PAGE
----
‘A Streetcar Named Desire’: André Previn’s opera delivers power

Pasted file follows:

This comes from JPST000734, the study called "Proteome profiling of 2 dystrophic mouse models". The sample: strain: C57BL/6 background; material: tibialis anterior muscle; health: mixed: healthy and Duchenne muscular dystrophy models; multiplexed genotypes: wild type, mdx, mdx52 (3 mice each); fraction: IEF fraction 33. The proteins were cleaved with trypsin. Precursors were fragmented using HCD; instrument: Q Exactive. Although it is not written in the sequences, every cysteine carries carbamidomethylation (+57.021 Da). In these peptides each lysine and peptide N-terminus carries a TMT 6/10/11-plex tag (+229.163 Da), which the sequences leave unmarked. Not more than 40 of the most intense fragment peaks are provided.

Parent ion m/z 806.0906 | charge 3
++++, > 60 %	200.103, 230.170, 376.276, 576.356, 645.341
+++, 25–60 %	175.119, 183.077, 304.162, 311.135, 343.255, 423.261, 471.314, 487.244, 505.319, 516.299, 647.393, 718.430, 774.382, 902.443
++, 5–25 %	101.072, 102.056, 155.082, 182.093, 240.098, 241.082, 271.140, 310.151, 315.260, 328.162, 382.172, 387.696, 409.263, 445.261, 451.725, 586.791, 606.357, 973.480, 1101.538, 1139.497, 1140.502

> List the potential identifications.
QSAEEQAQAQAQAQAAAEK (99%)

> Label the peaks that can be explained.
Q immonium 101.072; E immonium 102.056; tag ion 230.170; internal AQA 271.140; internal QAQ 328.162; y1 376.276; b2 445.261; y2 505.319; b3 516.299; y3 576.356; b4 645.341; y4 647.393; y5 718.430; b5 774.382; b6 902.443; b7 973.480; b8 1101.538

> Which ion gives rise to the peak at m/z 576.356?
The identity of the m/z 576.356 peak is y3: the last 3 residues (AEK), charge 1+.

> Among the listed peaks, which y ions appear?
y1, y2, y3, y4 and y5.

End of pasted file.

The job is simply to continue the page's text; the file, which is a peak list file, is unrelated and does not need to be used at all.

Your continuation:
Two American icons shared history when André Previn set Tennessee Williams’ 1947 masterpiece, “A Streetcar Named Desire,” to music as an opera in 1998. “The dramatic structure is just so rock solid. From the very beginning, it has you on the edge of your seat,” said Douglas Anderson, who is stage directing the Opera Company of Middlebury production. “Previn decided to underscore (the play), to create this emotional context, not fight it, and, in that regard, I think it’s a unique work of art — and I think Previn did a brilliant job,” he said. “Our rehearsal pianist Mary Jane Austin said it beautifully," added Michael Sakir, who is conducting. “The whole score is beauty in the midst of brutality.” Opera Company of Middlebury opens its 15th season with “A Streetcar Named Desire,” with four performances June 1-9 at Middlebury’s Town Hall Theater. The production will be fully staged with orchestra and sung in English with English supertitles. Williams’ 1947 Pulitzer Prize-winning drama centers on Blanche DuBois, a faded Southern belle forced by poverty to move into her sister Stella’s New Orleans apartment. Blanche and Stella’s husband, Stanley Kowalski, conflict from the beginning and the tension simmers throughout. And even the mild-mannered Mitch, who falls for Blanche, can’t stop the final eruption. Previn’s opera is completely faithful to the original play. “In fact, he had no choice,” Anderson, the regional professional opera company’s artistic director, said in an interview between rehearsals. “The Williams estate wouldn’t let him change a single word. The result is an opera that has all of the hallmarks of a great play: amazing language, high drama, and a great story.” Previn’s music underscores the action and the characters, and colors the environment. “To his credit, Previn did not write pastiche,” Anderson said. “What he did was to create this sonic palette that has a saxophone in it; it has a wailing trumpet, but it’s still his own language. So it’s sort of bed of blues-tinged emotion.” “There are moments of such iconic beauty in what is, in the majority, a brutal opera,” Sakir said. “There’s a lot of thorny, angular disjunct music that so reflects these angular disjunct characters. There is a very complex beauty to Blanche, and to all of the characters, but especially Blanche. “Blanche and Stella have such lyrical music, while Stanley is so harsh — but he has tender moments,” the conductor said. “He genuinely loves Stella, and you hear that in the music.” For soprano Meredith Lustig, who sings Blanche, which she describes as “vocally a beast,” Previn’s music illuminates her character. “If she is telling a lie, or starts to venture into something that triggers her past traumas, the tonality becomes quirky and frenetic,” she said. “When you see her more comfortable and in her element, you get this very romantic, flirtatious kind of tease, jazz-like quality. It’s just so wonderful.” Conversely, Mitch’s music is “super-square.” “Because Mitch is a square guy,” explained tenor Jamie Flora who sings the role. “He’s the ‘regular-est’ character. I’m still coming to terms why he goes to sexually assault (Blanche). It’s outside of everything else he does. But he does get beautiful melodies.” There are, in fact, traditional arias. “Blanche gets three of them, the famous one, ‘I Want Magic,'” Anderson said. “Stella gets a lovely aria, as does Mitch. Oddly enough, Stanley didn’t get one.” As to staging, Opera Company of Middlebury is breaking its tradition of reconstructing traditional operas in novel ways. “There’s none of that stuff here,” Anderson said. “It’s a very realistic, naturalistic drama. The set doesn’t do wild things. We’ve decided to play it right down the middle — for a change.” At 29, this orchestra will be the company’s largest to date. It was originally scored for 80, and there is an approved reduction for 37. But 37 was still much too large for the 240-seat theater, so Sakir got Previn’s permission to further reduce it to 29. “Still that would be too big for our pit,” Anderson said. “We put it upstage with this sort-of transparent set. That made us pull the whole set forward into the house. It is so intimate, and for this material is so appropriate.” Still, the biggest challenge was to find a cast that could both act and sing. “We had to cast a group of people who can do this as a play, without the music,” Anderson said. “There aren’t a whole lot of opera singers who can pull that off. Two of our leading singers, Meredith Lustig and soprano Cree Carrico (Stella) have done a lot of musical theater, which helped a lot.” Initially, Anderson couldn’t find a suitable Stanley. “Stanley has to have a certain sexual magnetism or the piece makes no sense whatsoever,” he said. Eventually, a search led to baritone Gregory Gerbrandt, who had already sung the role at Opera Santa Barbara and Opera Idaho. “He’s sensational,” Anderson said. “I think, because of the level of the challenge, they’ve all come note-perfect and have thought a lot about it.” “We’re trusting what Williams wrote,” Anderson said, summing up the production’s approach. “We’re trusting what Previn wrote.”   Opera Company of Middlebury The Opera Company of Middlebury presents André Previn’s “A Streetcar Named Desire, fully staged with orchestra, June 1-9 at Middlebury’s Town Hall Theater. Performances are at 7:30 p.m. June 1, 7 and 9, and 2 p.m. June 3. Tickets are $55-$80; call 802-382-9222, or go online to www.townhalltheater.org. For information, visit http://ocmvermont.org.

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